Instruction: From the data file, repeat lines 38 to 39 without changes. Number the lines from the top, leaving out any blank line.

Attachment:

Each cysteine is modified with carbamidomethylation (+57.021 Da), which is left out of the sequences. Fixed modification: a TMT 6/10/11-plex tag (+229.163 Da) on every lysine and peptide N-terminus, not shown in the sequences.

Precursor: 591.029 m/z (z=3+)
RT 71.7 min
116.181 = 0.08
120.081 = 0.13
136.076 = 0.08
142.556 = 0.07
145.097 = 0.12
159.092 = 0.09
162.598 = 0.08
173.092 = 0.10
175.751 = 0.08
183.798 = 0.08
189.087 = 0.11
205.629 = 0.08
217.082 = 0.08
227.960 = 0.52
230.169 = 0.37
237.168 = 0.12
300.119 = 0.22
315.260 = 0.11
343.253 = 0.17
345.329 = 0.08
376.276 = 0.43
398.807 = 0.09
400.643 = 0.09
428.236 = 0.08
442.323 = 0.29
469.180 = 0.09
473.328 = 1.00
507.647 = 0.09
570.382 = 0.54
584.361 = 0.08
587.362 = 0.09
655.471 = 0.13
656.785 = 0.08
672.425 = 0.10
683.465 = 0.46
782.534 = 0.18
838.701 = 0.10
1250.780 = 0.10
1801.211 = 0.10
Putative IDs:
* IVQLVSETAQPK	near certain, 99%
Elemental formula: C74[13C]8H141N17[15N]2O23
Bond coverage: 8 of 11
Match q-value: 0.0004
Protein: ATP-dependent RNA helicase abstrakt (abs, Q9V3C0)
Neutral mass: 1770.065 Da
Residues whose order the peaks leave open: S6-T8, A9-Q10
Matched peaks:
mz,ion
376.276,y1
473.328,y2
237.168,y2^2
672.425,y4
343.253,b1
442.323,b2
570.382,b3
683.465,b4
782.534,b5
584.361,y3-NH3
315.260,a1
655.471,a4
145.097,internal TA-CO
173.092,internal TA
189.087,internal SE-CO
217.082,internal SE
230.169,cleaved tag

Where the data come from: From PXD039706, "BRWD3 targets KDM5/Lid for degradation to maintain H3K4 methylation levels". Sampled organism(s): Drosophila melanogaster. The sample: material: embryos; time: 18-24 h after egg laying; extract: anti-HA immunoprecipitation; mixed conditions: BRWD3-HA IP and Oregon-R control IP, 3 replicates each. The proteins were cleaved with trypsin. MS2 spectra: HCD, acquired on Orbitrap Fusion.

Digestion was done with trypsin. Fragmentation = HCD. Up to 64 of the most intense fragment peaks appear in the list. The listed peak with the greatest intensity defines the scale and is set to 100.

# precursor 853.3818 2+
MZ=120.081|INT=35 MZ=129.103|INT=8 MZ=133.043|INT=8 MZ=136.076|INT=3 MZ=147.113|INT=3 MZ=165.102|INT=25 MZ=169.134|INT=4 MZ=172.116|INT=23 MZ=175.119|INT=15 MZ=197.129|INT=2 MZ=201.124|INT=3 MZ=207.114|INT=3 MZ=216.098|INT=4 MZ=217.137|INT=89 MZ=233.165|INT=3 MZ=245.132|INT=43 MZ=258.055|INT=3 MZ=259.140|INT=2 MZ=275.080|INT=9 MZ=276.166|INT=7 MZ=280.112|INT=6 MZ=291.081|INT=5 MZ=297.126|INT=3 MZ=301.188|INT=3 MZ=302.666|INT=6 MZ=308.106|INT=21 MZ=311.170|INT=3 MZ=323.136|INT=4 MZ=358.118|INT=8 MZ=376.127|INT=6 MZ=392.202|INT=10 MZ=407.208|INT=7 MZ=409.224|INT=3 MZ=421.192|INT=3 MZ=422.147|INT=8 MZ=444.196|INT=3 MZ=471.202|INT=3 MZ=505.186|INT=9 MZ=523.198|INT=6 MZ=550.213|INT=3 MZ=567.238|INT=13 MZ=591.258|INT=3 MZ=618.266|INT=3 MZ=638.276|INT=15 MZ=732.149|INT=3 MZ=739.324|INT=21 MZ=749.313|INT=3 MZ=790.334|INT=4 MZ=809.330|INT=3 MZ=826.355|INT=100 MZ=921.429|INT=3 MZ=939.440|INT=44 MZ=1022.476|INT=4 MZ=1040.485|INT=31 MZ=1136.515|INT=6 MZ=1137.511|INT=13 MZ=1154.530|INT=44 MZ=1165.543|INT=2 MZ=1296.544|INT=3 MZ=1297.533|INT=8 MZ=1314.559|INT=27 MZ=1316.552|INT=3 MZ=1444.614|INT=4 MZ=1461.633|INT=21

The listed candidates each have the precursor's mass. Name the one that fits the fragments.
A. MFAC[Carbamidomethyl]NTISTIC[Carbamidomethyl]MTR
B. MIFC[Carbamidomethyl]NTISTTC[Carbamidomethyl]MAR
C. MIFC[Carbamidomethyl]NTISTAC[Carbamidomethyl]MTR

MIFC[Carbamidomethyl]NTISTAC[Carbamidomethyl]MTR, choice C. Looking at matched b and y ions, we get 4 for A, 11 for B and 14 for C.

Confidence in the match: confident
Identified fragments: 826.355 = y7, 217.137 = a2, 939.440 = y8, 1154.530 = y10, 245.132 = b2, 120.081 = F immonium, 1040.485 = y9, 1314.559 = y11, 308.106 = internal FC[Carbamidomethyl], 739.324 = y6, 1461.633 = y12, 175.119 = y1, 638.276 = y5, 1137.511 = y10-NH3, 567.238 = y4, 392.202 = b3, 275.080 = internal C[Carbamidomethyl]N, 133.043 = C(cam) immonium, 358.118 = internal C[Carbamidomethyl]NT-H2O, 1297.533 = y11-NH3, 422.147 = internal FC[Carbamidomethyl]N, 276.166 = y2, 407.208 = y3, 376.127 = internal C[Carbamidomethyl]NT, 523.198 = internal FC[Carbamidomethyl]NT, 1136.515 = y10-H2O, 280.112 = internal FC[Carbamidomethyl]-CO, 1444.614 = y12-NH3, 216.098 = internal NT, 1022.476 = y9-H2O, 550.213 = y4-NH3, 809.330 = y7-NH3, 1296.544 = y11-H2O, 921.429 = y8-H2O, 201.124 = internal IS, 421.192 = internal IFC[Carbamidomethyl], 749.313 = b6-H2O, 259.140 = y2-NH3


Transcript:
683.465 = 0.46
782.534 = 0.18